Smart customer service chatbots are cool. But there’s a reason companies like Amazon are ditching them in favor of a new generation of rules-based chatbots. Learn more about these easy-to-implement rules-based chatbots that are 99-percent effective, and why you should get on board, in this VB Live event!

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When chatbots were the rage in the tech community, every company was building one, every business wanted one, and it was a wave of smart bots getting designed and implemented across companies and across industries, says Leslie Joseph, principal analyst at Forrester Research.

“But we were watching the impact of these chatbots on things that really matter — the customer experience, the metrics around customer engagement, like call deflection or self-service automation rates,” Joseph says. “And the thing is, some of the metrics that were fundamental chatbots, and to customer care in general, went unmeasured.”

Mostly it was hit or miss, Joseph says – though “hit” usually meant “acceptable,” and the success rates weren’t really moving. And when you’ve spent that much money and time on a new and fancy technology, it’s a little alarming.

Misses can get ugly. She points to earlier in 2018, where Telstra, the largest telecom company in Australia released a chatbot called Cody on their website and their mobile app. It began going into recursive loops where it wouldn’t know the answers for a lot of the common questions that Telstra’s customers were asking it — and not know how to transfer to a human, apparently. Frustration among customers translated directly into a huge backlash on social media for Telstra.

“What we’ve figured over the years — this may sound surprising to some, and obvious to others — but as customers, what we usually want is not conversations,” Joseph says. “Nobody wakes up in the morning thinking, yeah, I’m gonna talk to a chat bot today!”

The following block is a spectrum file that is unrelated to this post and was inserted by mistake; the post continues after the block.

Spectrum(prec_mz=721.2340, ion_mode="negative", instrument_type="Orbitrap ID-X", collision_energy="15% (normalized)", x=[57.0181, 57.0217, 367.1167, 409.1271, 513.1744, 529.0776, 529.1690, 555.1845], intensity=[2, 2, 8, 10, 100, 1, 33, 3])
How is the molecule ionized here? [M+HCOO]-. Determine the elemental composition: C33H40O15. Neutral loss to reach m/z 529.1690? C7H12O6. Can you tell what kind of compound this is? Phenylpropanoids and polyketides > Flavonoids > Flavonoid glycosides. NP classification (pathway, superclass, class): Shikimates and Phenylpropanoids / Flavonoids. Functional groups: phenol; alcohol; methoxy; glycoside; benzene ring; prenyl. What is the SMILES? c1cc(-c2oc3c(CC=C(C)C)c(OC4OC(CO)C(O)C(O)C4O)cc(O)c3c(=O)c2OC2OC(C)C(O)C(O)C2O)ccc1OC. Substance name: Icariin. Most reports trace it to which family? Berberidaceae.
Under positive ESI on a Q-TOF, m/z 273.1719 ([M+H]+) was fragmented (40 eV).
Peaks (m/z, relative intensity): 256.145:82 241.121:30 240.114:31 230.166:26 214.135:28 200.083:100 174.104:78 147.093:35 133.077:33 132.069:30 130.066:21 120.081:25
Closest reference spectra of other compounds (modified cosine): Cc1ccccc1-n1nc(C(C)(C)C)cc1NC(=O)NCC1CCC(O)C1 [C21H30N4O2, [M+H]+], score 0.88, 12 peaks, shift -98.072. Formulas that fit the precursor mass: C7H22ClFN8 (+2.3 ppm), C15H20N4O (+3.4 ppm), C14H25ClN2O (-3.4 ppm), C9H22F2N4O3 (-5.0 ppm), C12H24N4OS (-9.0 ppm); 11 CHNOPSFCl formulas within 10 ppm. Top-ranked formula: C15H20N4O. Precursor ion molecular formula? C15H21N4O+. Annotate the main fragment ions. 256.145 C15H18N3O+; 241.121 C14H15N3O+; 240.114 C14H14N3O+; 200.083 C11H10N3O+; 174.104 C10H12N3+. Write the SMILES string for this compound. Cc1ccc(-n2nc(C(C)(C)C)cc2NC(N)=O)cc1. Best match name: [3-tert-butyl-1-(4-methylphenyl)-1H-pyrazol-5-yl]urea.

We don’t want to talk to the enterprises we do business with — we want convenience. We want to get things done.

“If you ask pretty much any good customer service professional, they’ll tell you that happiness or satisfaction, in the context of customer care, is usually interpreted as the fastest and the most frictionless path to the answer to your questions,” she says. “And so when you think about, in this context, how effective chatbots have been at creating satisfaction, what you notice is that they’ve not really been as effective as we had hoped and wished.”

While this whole idea of AI is evolving, it’s really nowhere near where it can seamlessly, or even partially seamlessly, mimic a human, which has pretty much been the state of promise for so many of these emergent chatbot solutions.. Vendors boast in some cases that their chatbot is “as good as your best customer service agent,” but that’s never true. And years have gone by since the first chatbot surge, and the killer app for conversational engagement, the chatbot to rule them all, has not really emerged.

Now that the hype cycle has died down, and the dust has settled, it’s time to start executing chatbot technology and chat-based customer service in ways that are actually helpful to customers.

“Large brands like Amazon, that have huge investments in NLP or AI technology — they’re the owners of platforms like Alexa, but they’re not applying Alexa into the customer service scenario on purpose,” points out Abinash Tripathy, co-founder and chief strategy officer at Helpshift.

When customers come in for customer service, they want convenience, personalization, rapid responses. Amazon focused on solving that problem with a narrow-path decision tree and simple rule-based bots.

“If you don’t get caught up in the hype and don’t go all the way over the deep end, like we did a couple of years ago, and you focus on solving customers’ problems, there’s a lot of success that can be had,” Tripathy says. “You can drive a lot of business value through chatbots.”

To hear real-world success stories from companies both big and small, how companies across the world have been successfully implementing “dumb bots” for years, and how to effectively, efficiently, and inexpensively deliver the kind of customer self-service that keeps your customers coming back for more, catch up on this VB Live event!


Don’t miss out!

Access on demand right here.


You’ll learn:

  • The difference between NLP and rules-based bots and why it matters
  • Why companies like Amazon are turning away from natural language processing-driven bots to rules-based bots
  • How to deliver mobile and web-based customer service that works, using the right bots.
  • How rules-based bots make the customer journey more effective

Speakers:

  • Leslie Joseph, Principal Analyst, Forrester Research
  • Mitch Lee, Manager, Credit Karma and Co-Founder, Penny
  • Abinash Tripathy, Co-Founder and Chief Strategy Officer, Helpshift
  • Rachael Brownell, Moderator, VentureBeat

Sponsored by Helpshift